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Neutron calibration

Neutron spectroscopy

Information for neutron radiation protection 

The need for spectral data arises because neither area survey instruments nor personal dosemeters give the correct dose equivalent results at all neutron energies. It is important therefore to know the spectra of the fields in which these devices are used. The spectra can be used either to provide information on the reliability of the results from devices used to measure the dose equivalent, or as a direct and accurate measurement of the dose equivalent. This is particularly valuable where doses approach statutory limits.

NPL can undertake on-site spectrometry measurements which, in addition to providing information for radiation protection applications, can also be used for example to determine the neutron output from a range of devices  (e.g. cyclotrons or LinAcs) which produce neutrons either as the primary radiation or as an unwanted contaminant.

The spectrometers available at NPL can be divided into two types: firstly Bonner sphere sets which cover a very broad energy range, albeit with rather poor resolution, secondly devices with high resolution but which only cover a limited energy range. The particular instruments available are listed below:

  • An 'active' Bonner sphere system, based on a sensitive 3He proportional counter. This set can be used for dose equivalent rates from several hundred mSv per hour down almost to natural background.
  • A 'passive' Bonner sphere system, based on gold activation foils as sensor elements. This system is less sensitive than the 3He-based set, but can be used in areas where the neutron field is pulsed, where there is an intense photon field, or where radioactive contamination is a potential problem.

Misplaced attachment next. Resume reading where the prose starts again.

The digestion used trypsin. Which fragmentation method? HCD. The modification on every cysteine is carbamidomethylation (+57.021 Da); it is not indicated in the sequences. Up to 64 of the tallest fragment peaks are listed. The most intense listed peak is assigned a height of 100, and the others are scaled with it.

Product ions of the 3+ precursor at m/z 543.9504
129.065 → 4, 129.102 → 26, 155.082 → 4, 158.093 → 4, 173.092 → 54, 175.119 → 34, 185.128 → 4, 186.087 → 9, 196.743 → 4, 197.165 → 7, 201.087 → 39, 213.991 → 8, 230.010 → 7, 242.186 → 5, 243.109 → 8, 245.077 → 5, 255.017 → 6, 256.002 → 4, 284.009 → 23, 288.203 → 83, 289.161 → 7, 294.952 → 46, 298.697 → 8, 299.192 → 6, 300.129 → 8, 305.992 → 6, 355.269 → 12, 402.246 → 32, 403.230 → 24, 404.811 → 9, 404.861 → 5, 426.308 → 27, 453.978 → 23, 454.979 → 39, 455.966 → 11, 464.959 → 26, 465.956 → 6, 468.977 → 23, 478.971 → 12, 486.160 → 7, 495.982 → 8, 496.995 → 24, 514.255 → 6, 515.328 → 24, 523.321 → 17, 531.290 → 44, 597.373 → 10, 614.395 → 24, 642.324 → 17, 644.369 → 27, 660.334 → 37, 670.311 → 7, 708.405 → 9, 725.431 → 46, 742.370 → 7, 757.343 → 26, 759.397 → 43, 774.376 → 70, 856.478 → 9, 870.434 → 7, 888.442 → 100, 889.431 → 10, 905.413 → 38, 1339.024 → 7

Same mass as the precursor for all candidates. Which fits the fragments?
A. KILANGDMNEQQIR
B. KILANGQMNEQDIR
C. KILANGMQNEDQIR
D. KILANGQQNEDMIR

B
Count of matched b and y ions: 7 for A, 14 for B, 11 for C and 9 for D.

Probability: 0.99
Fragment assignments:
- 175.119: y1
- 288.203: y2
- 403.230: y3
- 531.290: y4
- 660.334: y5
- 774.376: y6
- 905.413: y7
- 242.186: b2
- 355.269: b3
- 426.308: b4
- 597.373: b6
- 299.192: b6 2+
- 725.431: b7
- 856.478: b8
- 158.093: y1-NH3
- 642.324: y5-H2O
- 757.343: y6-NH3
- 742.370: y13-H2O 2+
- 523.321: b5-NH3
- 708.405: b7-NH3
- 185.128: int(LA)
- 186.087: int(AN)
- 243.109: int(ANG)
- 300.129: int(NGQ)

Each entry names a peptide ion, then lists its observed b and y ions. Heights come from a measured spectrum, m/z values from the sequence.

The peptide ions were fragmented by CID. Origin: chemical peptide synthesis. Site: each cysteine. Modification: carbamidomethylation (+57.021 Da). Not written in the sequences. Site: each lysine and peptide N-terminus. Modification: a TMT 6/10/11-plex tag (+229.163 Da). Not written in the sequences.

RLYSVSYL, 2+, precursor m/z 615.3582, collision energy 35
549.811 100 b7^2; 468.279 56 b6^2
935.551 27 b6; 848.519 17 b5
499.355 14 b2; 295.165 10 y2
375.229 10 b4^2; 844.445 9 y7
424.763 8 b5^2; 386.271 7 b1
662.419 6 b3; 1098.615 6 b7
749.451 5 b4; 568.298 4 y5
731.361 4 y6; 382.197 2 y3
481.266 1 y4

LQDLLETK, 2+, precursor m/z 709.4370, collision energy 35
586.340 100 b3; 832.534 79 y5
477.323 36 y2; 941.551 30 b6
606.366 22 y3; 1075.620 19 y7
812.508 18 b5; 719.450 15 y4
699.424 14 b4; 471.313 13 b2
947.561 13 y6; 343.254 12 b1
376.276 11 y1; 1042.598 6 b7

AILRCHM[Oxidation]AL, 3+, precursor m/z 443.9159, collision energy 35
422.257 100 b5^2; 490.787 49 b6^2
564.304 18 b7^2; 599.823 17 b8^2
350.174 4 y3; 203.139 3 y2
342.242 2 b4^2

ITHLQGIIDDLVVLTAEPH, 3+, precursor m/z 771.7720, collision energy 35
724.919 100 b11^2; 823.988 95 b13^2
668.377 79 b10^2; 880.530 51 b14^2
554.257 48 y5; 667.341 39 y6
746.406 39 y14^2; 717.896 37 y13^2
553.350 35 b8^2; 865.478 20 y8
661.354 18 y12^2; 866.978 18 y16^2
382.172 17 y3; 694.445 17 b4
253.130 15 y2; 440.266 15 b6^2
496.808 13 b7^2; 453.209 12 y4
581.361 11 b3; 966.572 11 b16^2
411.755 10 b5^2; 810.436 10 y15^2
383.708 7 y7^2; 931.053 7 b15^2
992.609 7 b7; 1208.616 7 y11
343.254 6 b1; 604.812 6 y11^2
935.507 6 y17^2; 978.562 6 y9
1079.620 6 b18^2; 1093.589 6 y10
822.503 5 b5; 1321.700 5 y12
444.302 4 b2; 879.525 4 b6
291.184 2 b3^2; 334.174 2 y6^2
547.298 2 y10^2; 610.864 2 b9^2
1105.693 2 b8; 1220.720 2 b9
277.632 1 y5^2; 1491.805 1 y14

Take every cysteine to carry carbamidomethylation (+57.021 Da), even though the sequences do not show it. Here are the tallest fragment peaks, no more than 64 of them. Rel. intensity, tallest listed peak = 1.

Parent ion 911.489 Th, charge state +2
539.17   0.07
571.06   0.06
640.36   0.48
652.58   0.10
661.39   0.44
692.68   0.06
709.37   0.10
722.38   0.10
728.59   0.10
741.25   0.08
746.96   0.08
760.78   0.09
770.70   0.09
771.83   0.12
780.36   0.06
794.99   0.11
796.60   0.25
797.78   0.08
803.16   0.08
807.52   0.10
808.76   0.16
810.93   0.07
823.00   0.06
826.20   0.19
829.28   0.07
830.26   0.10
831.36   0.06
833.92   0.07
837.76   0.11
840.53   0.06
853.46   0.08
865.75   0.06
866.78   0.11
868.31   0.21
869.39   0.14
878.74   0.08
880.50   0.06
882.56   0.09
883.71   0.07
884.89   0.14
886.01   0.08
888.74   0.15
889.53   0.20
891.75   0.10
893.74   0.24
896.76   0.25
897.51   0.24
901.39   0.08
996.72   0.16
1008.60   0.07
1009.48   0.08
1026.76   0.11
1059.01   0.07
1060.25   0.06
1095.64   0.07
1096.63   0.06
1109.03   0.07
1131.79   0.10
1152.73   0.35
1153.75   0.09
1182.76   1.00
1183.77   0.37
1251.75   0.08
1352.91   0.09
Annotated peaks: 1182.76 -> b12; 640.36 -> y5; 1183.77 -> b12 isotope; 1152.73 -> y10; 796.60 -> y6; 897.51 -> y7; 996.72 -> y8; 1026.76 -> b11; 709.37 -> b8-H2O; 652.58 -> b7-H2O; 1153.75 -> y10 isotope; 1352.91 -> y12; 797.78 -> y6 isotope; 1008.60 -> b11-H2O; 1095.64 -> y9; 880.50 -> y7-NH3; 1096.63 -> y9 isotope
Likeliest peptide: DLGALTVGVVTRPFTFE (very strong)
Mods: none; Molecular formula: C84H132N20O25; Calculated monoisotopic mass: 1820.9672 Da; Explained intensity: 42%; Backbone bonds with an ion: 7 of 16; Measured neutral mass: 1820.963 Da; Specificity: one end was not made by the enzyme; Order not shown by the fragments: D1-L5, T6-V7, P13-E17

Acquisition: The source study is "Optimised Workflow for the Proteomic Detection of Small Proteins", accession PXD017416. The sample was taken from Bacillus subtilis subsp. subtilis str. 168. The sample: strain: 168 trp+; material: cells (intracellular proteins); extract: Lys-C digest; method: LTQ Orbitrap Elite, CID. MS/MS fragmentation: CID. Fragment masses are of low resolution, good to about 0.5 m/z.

• Two high resolution NE213 scintillator spectrometers which cover the energy range from above about 1 MeV.
  • A set of SP2 high resolution spherical hydrogen recoil counters which cover the energy range from about 50 keV to above 1 MeV.

Measurement timescales

Timescales for making a measurement depend on the intensity (dose rate) of the neutron field, and on the number of measurement sites.

For the active instruments it can take several hours to set up the instrumentation, and for the passive Bonner sphere set the efficiency is rather low so long measurement times may be required. 

Although maximum and minimum dose rates depend on the spectrum being measured, the passive Bonner sphere set can measure from about 10 mSv h-1 upwards, while the active set can measure, in a reasonable timescale, down to several tens of nSv h-1. The NE213 scintillator requires a dose equivalent rate in the tens of mSv h-1 range, while the hydrogen recoil counters need dose equivalent rates in the region of a hundred mSv h-1 or higher.

Spectrometer characteristics

Spectrometer

Energy range

Typical minimum dose
equivalent rate

Active Bonner sphere set

Thermal to 20 MeV

Tens of nSv h-1

Passive Bonner sphere set

Thermal to 20 MeV

Tens of µSv h-1

NE213 scintillators

1 to 20 MeV

Tens of µSv h-1

Hydrogen recoil counters

50 keV to 1.5 MeV

About 100 µSv h-1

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